• Enhance the urban structure.
  • Enable the formulation of detailed planning controls to achieve high quality urban design outcomes.

In 2008 Housing NSW , Sydney and Sydney South West Local Health Districts and the Centre for Health Equity Training Research and Evaluation formed the Health and Housing Partnership. The vision of the housing and health partnership is working together to improve the health and wellbeing of the communities of South West Sydney. As part of the partnership’s strategic development, in late 2010 it was decided to follow the planning process for the Master Plan being developed for Villawood East. Health would collaborate with housing NSW across the process to understand the points where health could usefully add value to that process. This health impact assessment (HIA) forms part of this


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Draft Residential Densities Strategy Mackay: Health Impact Assessment

Carless, F. & Gunning, C. (2011). Draft Residential Densities Strategy Mackay: Health Impact Assessment. Mackay Public Health Unit, Queensland Health: Mackay.

The Mackay Regional Council area is one of the fastest growing in Queensland, with strong growth forecast over the coming decades. Managing the challenges associated with high  population growth is one of the drivers of Council’s Draft Residential Densities Strategy  which outlines its vision for more compact urban areas within the region.

Recognition of the relationship between land use planning and health is not new and  nationally there is much interest in translating this knowledge into practice. A tool which has  emerged to contribute to this practice is Health Impact Assessment (HIA), a process which  engages decision makers to consider health impacts in their planning, policy and program  deliberations.  To identify indirect health impacts that may be associated with the Draft Residential  Densities Strategy, Queensland Health initiated a Health Impact Assessment with assistance  from the Department of Communities, Mackay Regional Council and the Centre for Health  Equity Training Research and Evaluation.  Using a rapid HIA process, including collection of data via literature review and stakeholder  consultation, and development of a population profile, the HIA project team generated a set of recommendations.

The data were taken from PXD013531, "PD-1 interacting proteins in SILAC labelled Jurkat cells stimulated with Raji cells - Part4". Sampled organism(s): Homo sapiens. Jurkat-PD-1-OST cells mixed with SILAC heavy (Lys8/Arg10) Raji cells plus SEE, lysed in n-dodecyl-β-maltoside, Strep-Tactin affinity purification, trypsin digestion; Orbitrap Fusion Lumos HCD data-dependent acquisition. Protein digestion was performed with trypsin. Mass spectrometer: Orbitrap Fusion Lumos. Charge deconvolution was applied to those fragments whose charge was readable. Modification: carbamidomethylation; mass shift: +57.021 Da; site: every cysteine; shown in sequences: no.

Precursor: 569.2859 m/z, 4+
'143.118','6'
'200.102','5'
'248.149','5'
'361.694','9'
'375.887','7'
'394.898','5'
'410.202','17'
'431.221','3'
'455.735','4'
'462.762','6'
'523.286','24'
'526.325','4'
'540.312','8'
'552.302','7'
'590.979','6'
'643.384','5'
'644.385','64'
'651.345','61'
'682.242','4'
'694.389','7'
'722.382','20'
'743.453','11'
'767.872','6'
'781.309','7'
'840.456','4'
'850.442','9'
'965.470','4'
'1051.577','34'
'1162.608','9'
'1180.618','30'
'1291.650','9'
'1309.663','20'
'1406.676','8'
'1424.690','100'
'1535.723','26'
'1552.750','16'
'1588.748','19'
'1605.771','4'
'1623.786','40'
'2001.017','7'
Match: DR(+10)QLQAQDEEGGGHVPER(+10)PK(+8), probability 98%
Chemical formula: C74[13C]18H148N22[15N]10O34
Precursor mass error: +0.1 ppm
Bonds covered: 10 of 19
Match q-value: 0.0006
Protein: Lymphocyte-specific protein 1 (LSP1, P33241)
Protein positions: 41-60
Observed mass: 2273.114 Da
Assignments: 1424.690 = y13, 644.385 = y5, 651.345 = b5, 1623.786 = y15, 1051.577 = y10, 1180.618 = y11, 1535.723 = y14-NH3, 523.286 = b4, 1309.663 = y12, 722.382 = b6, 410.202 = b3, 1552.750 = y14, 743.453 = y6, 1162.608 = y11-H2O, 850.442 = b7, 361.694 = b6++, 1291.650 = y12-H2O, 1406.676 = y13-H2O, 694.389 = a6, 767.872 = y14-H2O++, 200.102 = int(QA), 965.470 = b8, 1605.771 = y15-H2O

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Marang Dhali Eating Well EFHIA

David Meharg, Aboriginal Population Health Trainee

Western NSW Local Health District

November 2011

This prospective desk-based Equity Focused Health Impact Assessment (EFHIA) aims to examine the equity issues relating to Marang Dhali Eating Well (MDEW). MDEW is a locally designed Aboriginal food and cooking program to improve food security in four Aboriginal communities within the Western New South Wales Local Health District (Western NSW LHD). This EFHIA makes predictions about the potential health impacts of MDEW and recommendations to maximise health gains and minimise health risks.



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Health Impact Assessment of the Northern Territory Emergency Response

Australian Indigenous Doctors’ Association and Centre for Health Equity Training, Research and Evaluation, UNSW. Health Impact Assessment of the Northern Territory Emergency Response. Canberra: Australian Indigenous Doctors’ Association, 2010.

The Australian Indigenous Doctors’ Association  (AIDA), in collaboration with the Centre for Health  Equity Training, Research and Evaluation (CHETRE) at the University of New South Wales (UNSW)  and with financial support from the Fred Hollows  Foundation, undertook a health impact assessment  (HIA) of the Northern Territory Emergency Response (NTER).

The purpose of the HIA is to predict what are likely to be positive, negative and/or  unintended health consequences of the  NTER, using a combination of evidence  from a variety of sources.